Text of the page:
In addition to the Architects Registration Board, the RIBA provides accreditation to architecture schools in the UK under a course validation procedure.It also provides validation to international courses without input from the ARB.
The RIBA has three parts to the education process: Part I which is generally a three-year first degree, a year-out of at least one year work experience in an architectural practice precedes the Part II which is generally a two-year post graduate diploma or masters. A further year out must be taken before the RIBA Part III professional exams can be taken. Overall it takes a minimum of seven years before an architecture student can seek chartered status.
The RIBA is criticised by architects outside of the SE of England as a London-centric organisation which does not reach out to all members in the United Kingdom and beyond.
Presidents of the RIBA are elected by RIBA members, serve a two-year term and chair the RIBA Council. The post was created in 1835, shortly after the institute's founding.In 2009, Ruth Reed became the institute's first female president. In September 2019, Alan Jones succeeded Ben Derbyshire.
The role of secretary of the RIBA was established in 1871. Between 1835 and 1870 the secretarial duties of the institute fell to honorary secretaries.Current holders of the role are now referred to as chief executive.
The Royal Institute of British Architects Stirling Prize is a British prize for excellence in architecture. It is named after the architect James Stirling, organised and awarded annually by the Royal Institute of British Architects (RIBA). The RIBA Stirling Prize is presented to "the architects of the building that has made the greatest contribution to the evolution of architecture in the past year." The architects must be RIBA members. Until 2014 the building could be anywhere in the European Union, but since 2015 has had to be in the UK. In the past the award has come with a £20,000 prize, but currently it carries no prize money.
Keith Williams is a British architect and urban designer. He is the founder and director of design at Keith Williams Architects in London.
The Architects Registration Board (ARB) is the statutory body for the registration of architects in the United Kingdom. It operates under the Architects Act 1997 as amended, a consolidating Act. It began under the Architects (Registration) Act, 1931 which gave it the name the Architects' Registration Council of the United Kingdom (ARCUK). It prescribes architectural qualifications, maintains the Register of Architects, issues a code of professional conduct and competence and imposes sanctions if a finding of unacceptable professional conduct or serious professional incompetence is made against an architect. Its main source of income is fees payable under Part II of the Act by persons on their becoming registered or for their retention on the Register. The Board is required to pay into the Consolidated Fund of the United Kingdom any sum paid under a penalty order which its Professional Conduct Committee has made under Part III of the Act. Fines imposed by Magistrates' Court under Part IV of the Act are not payable to the Board.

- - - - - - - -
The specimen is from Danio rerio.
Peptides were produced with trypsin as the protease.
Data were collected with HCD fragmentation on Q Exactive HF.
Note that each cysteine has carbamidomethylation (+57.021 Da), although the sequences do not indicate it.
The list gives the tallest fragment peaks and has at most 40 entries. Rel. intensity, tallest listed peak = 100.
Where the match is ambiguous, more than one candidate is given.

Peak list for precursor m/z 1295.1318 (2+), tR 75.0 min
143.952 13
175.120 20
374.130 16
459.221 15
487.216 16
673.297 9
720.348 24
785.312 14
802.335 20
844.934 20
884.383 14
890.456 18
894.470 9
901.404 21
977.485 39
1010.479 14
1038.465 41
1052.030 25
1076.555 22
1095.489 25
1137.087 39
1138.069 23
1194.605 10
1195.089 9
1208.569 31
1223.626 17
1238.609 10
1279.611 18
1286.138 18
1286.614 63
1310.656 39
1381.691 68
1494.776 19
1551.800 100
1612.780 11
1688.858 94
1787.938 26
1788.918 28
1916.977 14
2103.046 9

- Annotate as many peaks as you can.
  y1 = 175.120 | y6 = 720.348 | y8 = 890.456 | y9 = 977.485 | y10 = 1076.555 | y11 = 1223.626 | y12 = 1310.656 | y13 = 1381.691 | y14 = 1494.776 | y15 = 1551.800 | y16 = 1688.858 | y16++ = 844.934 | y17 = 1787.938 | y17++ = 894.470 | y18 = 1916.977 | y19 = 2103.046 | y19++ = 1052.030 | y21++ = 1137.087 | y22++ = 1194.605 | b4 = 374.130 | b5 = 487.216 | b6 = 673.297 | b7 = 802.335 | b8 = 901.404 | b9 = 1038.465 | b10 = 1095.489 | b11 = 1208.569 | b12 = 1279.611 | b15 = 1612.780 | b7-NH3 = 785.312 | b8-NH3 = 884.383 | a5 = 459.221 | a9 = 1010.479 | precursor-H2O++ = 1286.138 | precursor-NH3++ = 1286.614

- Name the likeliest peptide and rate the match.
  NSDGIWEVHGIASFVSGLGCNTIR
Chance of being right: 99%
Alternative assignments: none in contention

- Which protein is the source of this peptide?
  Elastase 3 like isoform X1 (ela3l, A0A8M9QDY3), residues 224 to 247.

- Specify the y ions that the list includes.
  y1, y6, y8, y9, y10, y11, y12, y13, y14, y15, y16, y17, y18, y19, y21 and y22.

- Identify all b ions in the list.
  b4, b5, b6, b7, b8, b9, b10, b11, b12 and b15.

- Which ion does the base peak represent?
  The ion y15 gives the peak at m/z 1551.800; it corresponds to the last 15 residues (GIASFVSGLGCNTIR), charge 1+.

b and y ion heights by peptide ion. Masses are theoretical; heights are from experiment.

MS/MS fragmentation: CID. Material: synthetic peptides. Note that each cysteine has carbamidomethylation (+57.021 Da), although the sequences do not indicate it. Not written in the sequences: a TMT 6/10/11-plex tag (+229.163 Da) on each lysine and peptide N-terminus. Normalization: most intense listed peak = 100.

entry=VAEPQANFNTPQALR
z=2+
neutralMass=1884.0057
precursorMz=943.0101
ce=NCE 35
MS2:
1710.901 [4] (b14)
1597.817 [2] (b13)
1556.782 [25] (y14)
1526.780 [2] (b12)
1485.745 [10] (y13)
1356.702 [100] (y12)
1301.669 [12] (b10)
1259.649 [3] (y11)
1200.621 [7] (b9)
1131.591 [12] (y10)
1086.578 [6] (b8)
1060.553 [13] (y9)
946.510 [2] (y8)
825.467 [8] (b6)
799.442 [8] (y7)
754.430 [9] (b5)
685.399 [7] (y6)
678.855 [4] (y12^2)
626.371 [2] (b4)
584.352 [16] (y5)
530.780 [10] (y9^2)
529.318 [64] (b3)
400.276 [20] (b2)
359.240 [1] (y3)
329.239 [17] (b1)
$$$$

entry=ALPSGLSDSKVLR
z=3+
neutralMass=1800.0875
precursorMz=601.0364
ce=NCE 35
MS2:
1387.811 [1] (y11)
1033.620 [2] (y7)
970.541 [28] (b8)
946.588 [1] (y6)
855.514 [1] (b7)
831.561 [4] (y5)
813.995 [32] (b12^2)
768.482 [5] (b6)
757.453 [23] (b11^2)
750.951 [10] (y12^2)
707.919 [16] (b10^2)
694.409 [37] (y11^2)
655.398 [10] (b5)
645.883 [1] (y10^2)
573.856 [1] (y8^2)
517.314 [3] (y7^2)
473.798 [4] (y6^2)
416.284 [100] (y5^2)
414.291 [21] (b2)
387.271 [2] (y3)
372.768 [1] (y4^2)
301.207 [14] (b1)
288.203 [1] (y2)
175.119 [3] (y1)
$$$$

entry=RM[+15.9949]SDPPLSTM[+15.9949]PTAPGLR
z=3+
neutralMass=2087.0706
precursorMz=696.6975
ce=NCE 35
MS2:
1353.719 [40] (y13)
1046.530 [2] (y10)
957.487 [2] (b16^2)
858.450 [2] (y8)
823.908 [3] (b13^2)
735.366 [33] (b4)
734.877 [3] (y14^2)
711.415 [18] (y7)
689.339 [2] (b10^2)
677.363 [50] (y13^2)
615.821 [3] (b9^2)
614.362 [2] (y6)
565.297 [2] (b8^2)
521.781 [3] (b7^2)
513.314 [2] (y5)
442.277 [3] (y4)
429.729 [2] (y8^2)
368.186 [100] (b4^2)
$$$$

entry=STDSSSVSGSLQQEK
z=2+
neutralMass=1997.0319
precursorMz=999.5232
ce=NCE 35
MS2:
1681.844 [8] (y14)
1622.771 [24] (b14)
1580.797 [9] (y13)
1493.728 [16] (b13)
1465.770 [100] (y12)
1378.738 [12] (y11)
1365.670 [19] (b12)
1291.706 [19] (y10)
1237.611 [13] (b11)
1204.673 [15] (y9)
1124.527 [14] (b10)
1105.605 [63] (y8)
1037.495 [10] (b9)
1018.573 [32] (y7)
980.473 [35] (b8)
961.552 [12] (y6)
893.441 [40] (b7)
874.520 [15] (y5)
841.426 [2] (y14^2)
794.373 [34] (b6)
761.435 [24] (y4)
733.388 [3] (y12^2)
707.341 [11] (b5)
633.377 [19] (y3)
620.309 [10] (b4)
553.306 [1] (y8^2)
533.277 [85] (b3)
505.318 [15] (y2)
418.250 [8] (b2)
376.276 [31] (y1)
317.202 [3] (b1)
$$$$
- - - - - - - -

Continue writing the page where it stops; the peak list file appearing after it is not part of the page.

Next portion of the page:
Sir David Frank Adjaye is a British architect. He is known for designing many buildings around the world.
Thomas Leverton Donaldson was a British architect, notable as a pioneer in architectural education, as a co-founder and President of the Royal Institute of British Architects and a winner of the RIBA Royal Gold Medal.
Alan Montgomery Jones is a chartered architect and academic based in Northern Ireland, UK. He studied architecture at Queen's University Belfast, and after practising in London returned to Northern Ireland in 1998 to practise and to teach at Queen's University. He jointly led architecture at Queen's (2008–16) and is currently professor of architecture and director of professional practice in its School of Natural and Built Environment.
The Manchester School of Architecture (MSA) is a School of Architecture, jointly administered by The University of Manchester and the Manchester Metropolitan University in the city of Manchester, England.
William Henry White was a British architect, as well as 18 years secretary of the Royal Institute of British Architects..